As there is certainly no dearth of books on Queen Christina of Sweden one may wonder what are the historian Erik Petersson’s reasons for having written yet another one, titled Maktspelerskan – Drottning Kristinas revolt and published by Natur & Kultur a few months ago.
Petersson explains that he believes too many writers have explained Queen Christina’s abdication solely with her conversion to Catholicism. Instead he wants to focus on Christina as a political being and her approach to power and concludes that she abandoned her throne when she found it impossible to reconcile her role as a monarch with the role of a woman.
Christina, her father’s only child, was not yet six years old when King Gustaf II Adolf was killed at the Battle of Lützen in 1632. Thus it was a regency council, whose leading figure was the Chancellor of the Realm, Axel Oxenstierna, who ruled in her name until she reached her majority. The author shows how Christina gradually came to assert her independence from the regency council and even challenge them.
Her father, the “hero king”, had in wartime been replaced by a child, a child who was something so unusual in seventeenth century Europe as a female head of state. Petersson charts Christina’s upbringing, pointing out that she was raised as if she were a boy as she, unlike other girls of her times, had to learn how to be obeyed rather than how to obey. At her coronation she was proclaimed “King of Sweden”.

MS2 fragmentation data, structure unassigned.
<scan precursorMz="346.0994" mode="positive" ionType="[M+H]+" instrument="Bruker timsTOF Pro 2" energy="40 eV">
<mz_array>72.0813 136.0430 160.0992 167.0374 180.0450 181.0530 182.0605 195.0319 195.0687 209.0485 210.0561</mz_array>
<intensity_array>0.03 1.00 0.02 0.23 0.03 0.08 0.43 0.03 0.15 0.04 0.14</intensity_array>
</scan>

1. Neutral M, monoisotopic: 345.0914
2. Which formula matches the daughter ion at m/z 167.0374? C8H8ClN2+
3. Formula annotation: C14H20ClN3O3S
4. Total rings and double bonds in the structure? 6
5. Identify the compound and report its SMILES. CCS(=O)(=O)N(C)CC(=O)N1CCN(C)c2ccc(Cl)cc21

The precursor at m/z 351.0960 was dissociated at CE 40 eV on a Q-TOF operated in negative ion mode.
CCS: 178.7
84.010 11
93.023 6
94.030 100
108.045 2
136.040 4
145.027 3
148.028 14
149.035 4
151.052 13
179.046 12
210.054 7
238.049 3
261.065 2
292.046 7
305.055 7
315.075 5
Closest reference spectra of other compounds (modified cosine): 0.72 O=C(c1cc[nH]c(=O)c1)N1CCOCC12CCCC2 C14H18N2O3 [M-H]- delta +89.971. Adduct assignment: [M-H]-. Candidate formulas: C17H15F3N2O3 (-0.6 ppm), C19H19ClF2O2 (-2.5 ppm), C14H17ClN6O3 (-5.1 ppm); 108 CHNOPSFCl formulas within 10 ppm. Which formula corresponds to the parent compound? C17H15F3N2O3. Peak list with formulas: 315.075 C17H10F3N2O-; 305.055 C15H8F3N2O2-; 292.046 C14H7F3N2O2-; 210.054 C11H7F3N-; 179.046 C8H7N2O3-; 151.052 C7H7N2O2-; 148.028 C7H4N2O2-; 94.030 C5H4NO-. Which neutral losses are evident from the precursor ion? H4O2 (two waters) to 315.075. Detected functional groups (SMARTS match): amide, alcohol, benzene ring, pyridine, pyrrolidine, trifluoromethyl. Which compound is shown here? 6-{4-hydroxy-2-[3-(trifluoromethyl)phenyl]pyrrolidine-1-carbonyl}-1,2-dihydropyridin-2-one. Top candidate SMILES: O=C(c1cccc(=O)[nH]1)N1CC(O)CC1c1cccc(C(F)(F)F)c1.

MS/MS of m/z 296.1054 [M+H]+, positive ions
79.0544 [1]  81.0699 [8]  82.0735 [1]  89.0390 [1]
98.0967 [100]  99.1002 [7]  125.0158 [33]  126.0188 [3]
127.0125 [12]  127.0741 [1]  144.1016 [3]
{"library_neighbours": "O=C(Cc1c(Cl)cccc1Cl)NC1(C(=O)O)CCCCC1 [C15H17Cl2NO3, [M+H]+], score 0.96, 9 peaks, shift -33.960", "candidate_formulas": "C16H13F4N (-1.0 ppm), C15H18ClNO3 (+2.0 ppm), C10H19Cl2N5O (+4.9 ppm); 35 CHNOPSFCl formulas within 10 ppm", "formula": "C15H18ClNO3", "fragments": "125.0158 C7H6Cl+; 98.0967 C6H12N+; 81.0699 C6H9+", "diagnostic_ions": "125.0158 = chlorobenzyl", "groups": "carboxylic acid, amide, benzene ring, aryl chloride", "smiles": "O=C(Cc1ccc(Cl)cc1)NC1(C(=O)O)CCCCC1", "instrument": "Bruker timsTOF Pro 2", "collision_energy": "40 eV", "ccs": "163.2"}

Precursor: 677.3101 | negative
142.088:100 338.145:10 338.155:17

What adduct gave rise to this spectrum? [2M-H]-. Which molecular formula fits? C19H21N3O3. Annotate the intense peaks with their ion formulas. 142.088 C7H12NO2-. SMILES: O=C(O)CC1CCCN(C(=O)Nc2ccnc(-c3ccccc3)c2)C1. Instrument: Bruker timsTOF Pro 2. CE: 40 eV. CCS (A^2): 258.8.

The author highlights the Queen’s growing discomfort with her position and how she realised that her position as monarch, considered male by nature, could hardly be reconciled with her role as a woman. As a married woman she would have had to subject herself to her husband, which would have been humiliating for her as a monarch. If forced into a marriage she would also have lost what she valued the most, her freedom, Petersson argues, and therefore she had to transform herself into something else than Queen of Sweden.
Already in 1651 she informed the State Council of her intention to abdicate, which she did in 1654, having in the meantime driven through the election of her cousin and rejected suitor Carl Gustaf as heir to the throne.
This is the author’s third book, which is particularly impressive considering that he is still only 26. For a long time Swedish historians tended to lock themselves away in their university offices in Uppsala or Lund and write books which were read by few outside academic circles, thus leaving the general public with an in interest in historical books to unreliable amateurs such as Herman Lindqvist. Erik Petersson takes his place among those modern historians who know how to present history to a wide readership in an accessible manner without relinquishing professional standards.